So you’re ready to ‘jump back on the wagon’ after experiencing a miscarriage or infant death. You’ve talked about it, seen the doctor, cried, laughed, planned (or not planned) and you think you might be ready to fall pregnant again.

It’s natural for guys to want to support their partner during pregnancy. A subsequent pregnancy after miscarriage, stillbirth or newborn is fraught with anxiety. How can you support your partner (and yourself) during a subsequent pregnancy? Check out these ideas:

  1. Keep your batteries recharged

It might sound strange; ‘you’ are often the last person you think about after you’ve experienced a miscarriage or death of your baby. You’re busy looking after your partner, your children, going back to work and ‘doing life’ that you can forget about yourself. Subsequent pregnancies can be really, really scary. Really scary, and you may think and feel things that hit you for a six. Looking after yourself is possibly one of the most important things you can do to support your partner during a subsequent pregnancy. Sounds strange, doesn’t it! Think about it though – if you are burned out, spent and come apart, your ability to support your partner and family will be greatly diminished. Finding healthy things – even small things – to recharge your batteries will pay huge dividends now and in the future. Keep up the exercise, take time to read, watch the football – anything that will help keep you balanced.

  1. Celebrate every milestone

Often, miscarriage or infant death will be sudden. There won’t be any warning, and then you’re faced with coming home from the hospital without your baby. Every subsequent pregnancy after that will be difficult and emotional. A great strategy to support your partner is to celebrate each milestone. Pregnancy is a nine-month marathon (and for many couples, much longer if falling pregnant takes longer). It’s not selfish to celebrate milestones of the pregnancy!

  1. Be honest

After miscarriage and infant death, it can feel like your whole world changes. It has changed, and you don’t need reminding that everything is different. Your family plans have changed, and you will need to find a new normal. Here’s the thing though – your plans have changed, but you’re still on the same team as your partner. A strong team supports each other and is honest with each other. Have you seen sporting captains be honest with their team? They can be very honest! Find positive ways to be honest with your partner on what you are thinking and feeling about your subsequent pregnancy. She’s half of your team; she needs to know what you’re thinking, feeling and experiencing. Support her with your honesty. The team works best when ideas are shared, thoughts are talked about and everyone is listened to.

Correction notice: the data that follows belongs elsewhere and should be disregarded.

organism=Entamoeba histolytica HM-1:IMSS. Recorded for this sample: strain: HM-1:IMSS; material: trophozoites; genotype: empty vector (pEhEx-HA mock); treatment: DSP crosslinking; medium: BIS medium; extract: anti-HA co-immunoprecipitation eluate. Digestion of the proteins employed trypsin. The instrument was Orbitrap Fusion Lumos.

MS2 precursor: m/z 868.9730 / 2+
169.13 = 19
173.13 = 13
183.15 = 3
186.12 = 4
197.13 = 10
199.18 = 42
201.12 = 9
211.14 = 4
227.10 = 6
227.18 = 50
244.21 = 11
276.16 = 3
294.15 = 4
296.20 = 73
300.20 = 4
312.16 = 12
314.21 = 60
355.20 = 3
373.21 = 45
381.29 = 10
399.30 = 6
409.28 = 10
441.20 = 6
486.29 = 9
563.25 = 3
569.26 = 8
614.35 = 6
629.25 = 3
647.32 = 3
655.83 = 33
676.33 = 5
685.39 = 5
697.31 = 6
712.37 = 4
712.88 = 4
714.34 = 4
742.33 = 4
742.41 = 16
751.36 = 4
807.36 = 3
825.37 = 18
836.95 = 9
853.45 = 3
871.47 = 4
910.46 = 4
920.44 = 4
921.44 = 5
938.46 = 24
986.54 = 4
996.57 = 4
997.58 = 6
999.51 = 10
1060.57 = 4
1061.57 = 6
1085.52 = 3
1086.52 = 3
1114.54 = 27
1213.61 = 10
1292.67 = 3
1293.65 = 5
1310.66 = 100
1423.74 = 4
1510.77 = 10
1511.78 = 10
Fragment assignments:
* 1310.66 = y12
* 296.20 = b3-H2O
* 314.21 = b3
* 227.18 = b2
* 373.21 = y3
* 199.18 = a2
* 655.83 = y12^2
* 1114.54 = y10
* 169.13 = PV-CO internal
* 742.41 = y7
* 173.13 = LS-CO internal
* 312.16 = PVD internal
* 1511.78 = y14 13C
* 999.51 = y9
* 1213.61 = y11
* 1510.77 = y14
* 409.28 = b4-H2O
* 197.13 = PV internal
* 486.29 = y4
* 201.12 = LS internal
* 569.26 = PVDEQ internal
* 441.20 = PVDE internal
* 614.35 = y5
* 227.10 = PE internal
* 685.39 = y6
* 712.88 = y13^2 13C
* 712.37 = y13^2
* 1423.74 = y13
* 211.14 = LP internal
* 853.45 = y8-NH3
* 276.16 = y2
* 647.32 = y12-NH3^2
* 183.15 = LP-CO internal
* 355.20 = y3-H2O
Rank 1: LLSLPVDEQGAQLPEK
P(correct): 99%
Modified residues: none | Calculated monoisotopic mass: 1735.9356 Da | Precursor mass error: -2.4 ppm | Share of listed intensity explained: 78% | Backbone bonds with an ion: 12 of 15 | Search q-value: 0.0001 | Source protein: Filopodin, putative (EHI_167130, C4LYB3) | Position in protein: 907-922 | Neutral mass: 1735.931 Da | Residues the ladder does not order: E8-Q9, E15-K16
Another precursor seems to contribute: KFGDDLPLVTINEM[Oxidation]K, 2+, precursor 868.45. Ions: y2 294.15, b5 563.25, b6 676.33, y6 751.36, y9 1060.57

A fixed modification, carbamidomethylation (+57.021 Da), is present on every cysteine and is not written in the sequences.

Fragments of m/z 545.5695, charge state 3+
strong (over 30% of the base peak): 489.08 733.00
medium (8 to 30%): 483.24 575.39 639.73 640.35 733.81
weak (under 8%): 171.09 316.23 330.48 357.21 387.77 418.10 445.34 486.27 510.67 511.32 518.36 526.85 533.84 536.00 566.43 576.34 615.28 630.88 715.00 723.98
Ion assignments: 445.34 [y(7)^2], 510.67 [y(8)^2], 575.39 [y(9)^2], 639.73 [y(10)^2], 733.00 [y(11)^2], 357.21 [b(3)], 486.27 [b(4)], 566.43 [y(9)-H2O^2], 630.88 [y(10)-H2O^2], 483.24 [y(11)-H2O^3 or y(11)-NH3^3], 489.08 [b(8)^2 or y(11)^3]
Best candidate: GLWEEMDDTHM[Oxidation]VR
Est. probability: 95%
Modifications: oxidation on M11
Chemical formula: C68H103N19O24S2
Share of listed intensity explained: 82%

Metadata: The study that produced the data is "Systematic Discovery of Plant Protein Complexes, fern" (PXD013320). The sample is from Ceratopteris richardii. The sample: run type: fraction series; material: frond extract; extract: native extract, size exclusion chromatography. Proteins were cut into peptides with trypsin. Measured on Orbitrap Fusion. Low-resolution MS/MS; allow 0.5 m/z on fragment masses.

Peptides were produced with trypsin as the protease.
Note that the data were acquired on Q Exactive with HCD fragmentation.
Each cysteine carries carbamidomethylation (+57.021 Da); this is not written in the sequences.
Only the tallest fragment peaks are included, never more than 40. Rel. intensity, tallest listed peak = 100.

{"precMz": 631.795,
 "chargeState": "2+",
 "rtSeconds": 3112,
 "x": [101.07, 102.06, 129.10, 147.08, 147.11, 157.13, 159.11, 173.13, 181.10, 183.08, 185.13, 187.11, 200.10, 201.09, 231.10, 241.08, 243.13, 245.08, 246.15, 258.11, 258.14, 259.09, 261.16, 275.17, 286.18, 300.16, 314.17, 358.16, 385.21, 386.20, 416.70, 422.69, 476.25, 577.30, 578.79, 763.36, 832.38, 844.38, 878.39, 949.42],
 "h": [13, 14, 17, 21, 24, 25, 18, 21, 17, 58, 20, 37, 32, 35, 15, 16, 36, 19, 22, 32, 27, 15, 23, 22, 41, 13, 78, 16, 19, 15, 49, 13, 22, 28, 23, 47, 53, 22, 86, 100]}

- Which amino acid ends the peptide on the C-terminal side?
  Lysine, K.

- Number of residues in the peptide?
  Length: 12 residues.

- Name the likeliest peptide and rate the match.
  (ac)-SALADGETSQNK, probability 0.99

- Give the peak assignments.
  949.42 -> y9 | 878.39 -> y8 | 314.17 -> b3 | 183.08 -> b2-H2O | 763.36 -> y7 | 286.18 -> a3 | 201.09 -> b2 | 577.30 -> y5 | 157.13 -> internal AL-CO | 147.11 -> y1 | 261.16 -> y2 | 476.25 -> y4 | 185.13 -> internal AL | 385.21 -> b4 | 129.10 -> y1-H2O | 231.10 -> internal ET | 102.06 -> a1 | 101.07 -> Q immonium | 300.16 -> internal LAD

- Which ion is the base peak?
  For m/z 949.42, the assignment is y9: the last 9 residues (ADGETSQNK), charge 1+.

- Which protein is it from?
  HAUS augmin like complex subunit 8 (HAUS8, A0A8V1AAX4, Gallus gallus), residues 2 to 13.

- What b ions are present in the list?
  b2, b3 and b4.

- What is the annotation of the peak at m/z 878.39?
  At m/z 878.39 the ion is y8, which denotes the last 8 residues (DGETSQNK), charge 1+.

1. It’s ok to freak out

Yes, you heard correctly. It’s totally ok to freak out. To wake up in the middle of the night in a sweat, wondering if ‘it’ will happen again. It’s ok to be worried, scared, and freaked out. No amount of people saying ‘this one is different’ will help. It just won’t. Put this into perspective. You and your partner have experienced a miscarriage or infant death. Maybe it’s not the first time, either. You’ve had at least one experience of your hopes and dreams dashed. It’s normal for you to be very, very anxious. It will be normal for your partner to be anxious, scared and worried too. Add that to the usual rollercoaster of pregnancy hormones and you’ve got an automatic freak-out generator. Be kind to each other, and gracious in those freak out times. You can’t predict the future, but you can be kind, compassionate and understanding to each other.

Have you gone through a subsequent pregnancy after a miscarriage or infant death? What did you do well? What do you think you could have done better in supporting your partner? Share your ideas in the comments, below.